Frankie Manning (1914–2009) staged and performed numbers across four continents, arranged choreography for seven films and opened for major musical acts, like Duke Ellington, Billie Holiday, Count Basie and Nat King Cole. He made the acquaintance of Queen Elizabeth and won the 1989 Tony Award for his choreography in the musical Black and Blue. His high-spirited dance style has produced fan-favorite swing routines on “So You Think You Can Dance” and “Dancing with the Stars” (he even received a shout-out from “SYTYCD” judge Mary Murphy on Season 6)—but does his name ring a bell? Unless you love Lindy hop, it probably does not.
The man with the million-dollar smile who came of age during the Harlem Renaissance should be as familiar as Fred Astaire. But Manning was not driven by fame or money. He was a self-taught dancer enthralled with the Lindy hop, a hyperkinetic swing dance that evolved at Harlem’s famed Savoy Ballroom during the 1920s and ’30s. His predecessors built Lindy hop from a ragout of social dances, like the black bottom, Charleston, mess around, blues, collegiate and breakaway, all popular when dance clubs and big bands ruled the night. But it was Manning who developed the style-defining air steps (lifts), synchronized routines, sharp angles and low-to-the-ground stance that transformed the Lindy hop into a major American ballroom-dance craze.
Born in Jacksonville, Florida, Manning moved to Harlem with his mother when he was 3. As a child, he soaked up the dancing his mother and friends did at house parties, and as a teenager, he discovered Lindy hop at New York City’s Alhambra Ballroom. Around 1933, Manning entered dance-competition king Shorty Snowden’s territory—the Savoy Ballroom, ground zero for Lindy hop. (Snowden named the dance in reference to Charles “Lindy” Lindbergh’s 1927 solo “hop” across the Atlantic.) In the Harlem club, the best dancers burned up the floor in an area called “Cat’s Corner.” It was here where Manning’s dancing first gained attention, especially his unique Lindy hop. He projected his upper body forward like a plane taking off, and engaged his partner face to face and at arm’s length, thus giving greater space for improvisation. He danced so hard that the veins bulged across his skull, earning him the nickname Musclehead.
In 1935, Manning and then-partner Frieda Washington unveiled their now-famous aerial step, the “over-the-back”—an acrobatic move where one partner’s feet leave the ground completely. As Manning flipped Washington over his head, thrilling the huge crowd, a Savoy bouncer named Herbert “Whitey” White saw gold. Whitey organized Manning and other Lindy hoppers to perform as opening acts at major venues. Upon being contracted to perform for six months at the Cotton Club, Manning realized he had talent and quit his day job as a furrier to dance professionally.
During the next several years, the group toured the world, appearing at Paris’ Moulin Rouge, London’s Palladium, in Australia and New Zealand, and at the World’s Fair in New York City. Although Manning staged the dances, it was Whitey’s name that identified the troupes—Whitey’s Lindy Hoppers, Whyte’s Hopping Maniacs, Whitey Congaroo Dancers. Manning was also the uncredited brains behind the energetic dances in films, including Keep Punching (1939), Hellzapoppin’ (1941) and Killer Diller (1948).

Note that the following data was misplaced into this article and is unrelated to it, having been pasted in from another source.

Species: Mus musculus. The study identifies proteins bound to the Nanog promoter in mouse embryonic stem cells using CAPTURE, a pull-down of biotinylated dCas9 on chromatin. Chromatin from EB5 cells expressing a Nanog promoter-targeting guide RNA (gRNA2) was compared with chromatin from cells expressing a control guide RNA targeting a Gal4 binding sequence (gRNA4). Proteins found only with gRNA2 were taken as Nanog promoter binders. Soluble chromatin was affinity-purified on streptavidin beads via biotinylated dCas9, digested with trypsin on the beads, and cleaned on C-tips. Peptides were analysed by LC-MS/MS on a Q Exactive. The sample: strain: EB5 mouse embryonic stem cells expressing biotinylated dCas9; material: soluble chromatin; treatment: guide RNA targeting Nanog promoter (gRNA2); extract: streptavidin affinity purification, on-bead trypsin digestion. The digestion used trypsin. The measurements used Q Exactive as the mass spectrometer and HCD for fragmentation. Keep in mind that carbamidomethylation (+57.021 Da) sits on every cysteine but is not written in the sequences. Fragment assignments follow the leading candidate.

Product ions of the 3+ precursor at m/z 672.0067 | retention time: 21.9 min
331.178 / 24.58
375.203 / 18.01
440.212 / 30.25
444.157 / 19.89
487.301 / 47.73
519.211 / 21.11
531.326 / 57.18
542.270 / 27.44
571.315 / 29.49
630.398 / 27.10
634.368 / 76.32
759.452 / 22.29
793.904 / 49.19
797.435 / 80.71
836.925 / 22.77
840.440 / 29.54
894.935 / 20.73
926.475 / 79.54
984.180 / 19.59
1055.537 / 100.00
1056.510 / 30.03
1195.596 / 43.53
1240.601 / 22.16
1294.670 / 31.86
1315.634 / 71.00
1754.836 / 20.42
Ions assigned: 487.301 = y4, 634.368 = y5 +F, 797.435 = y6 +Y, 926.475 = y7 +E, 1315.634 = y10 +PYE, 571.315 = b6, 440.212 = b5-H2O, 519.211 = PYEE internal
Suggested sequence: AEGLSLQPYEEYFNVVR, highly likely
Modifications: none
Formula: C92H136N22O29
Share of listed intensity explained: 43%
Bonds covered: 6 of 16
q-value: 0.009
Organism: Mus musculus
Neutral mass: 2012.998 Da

On the Frontline
In 1943 Manning received his draft papers. To his dismay, his commanding officer never submitted Manning’s request for transfer to the Army’s Special Services section for (mostly white) entertainers and he couldn’t join. Manning fought in the South Pacific, earning the rank of sergeant and experiencing “worse prejudice than any other time in my life,” he wrote in his 2007 autobiography Frankie Manning: Ambassador of Lindy Hop.
With the war’s end, Manning returned to dancing, expanding his Lindy routines to include comedy, tap, jazz and Latin steps. At first, the gigs were plentiful, but as public tastes in music changed in the mid 1950s, his style of entertainment fell out of favor and jobs became scarce. With wife Gloria Holloway and two young children at home, Manning hung up his dance shoes and became a clerk at the General Post Office in Manhattan.
A Renewed Spirit
Three decades later, a new generation of dancers became interested in swing, and as legend has it, in 1986, Manning received a phone call from world-renowned swing dancer Erin Stevens, looking for the famous Lindy hopper. Manning told her, “I don’t dance anymore, baby. I just work at the post office.” Stevens, however, persuaded him to improve her partnering skills. The experience led him to teach, which he continued doing for the rest of his life. His playful and encouraging teaching style—heavily based on demonstrations and singing syllables instead of counting phrases—became highly in demand around the globe.
The swing revival also brought Manning to dance again—and this time he became famous. In 1989, “20/20” profiled him. Alvin Ailey American Dance Theater credited his choreography in Opus McShann (1988). Spike Lee hired him to consult on and appear in Malcolm X (1992). The National Endowment for the Arts awarded him a fellowship in 2000. The National Museum of Dance inducted him into its Hall of Fame (2009). And beginning in 1994, Manning’s birthday parties became swing dance extravaganzas, attended by people from all over the world. Manning was also a Dance Teacher cover star in 2003 (read his feature profile here!).
Following a year of declining health, Manning died in 2009, at age 94, of complications from pneumonia. The international swing community memorialized him for months. As big bands swung, dancers bent their bodies forward, celebrating Manning’s long, full life by Lindy hopping all night long.
Rachel Straus holds degrees from Purchase College Conservatory of Dance and Columbia University’s School of Journalism.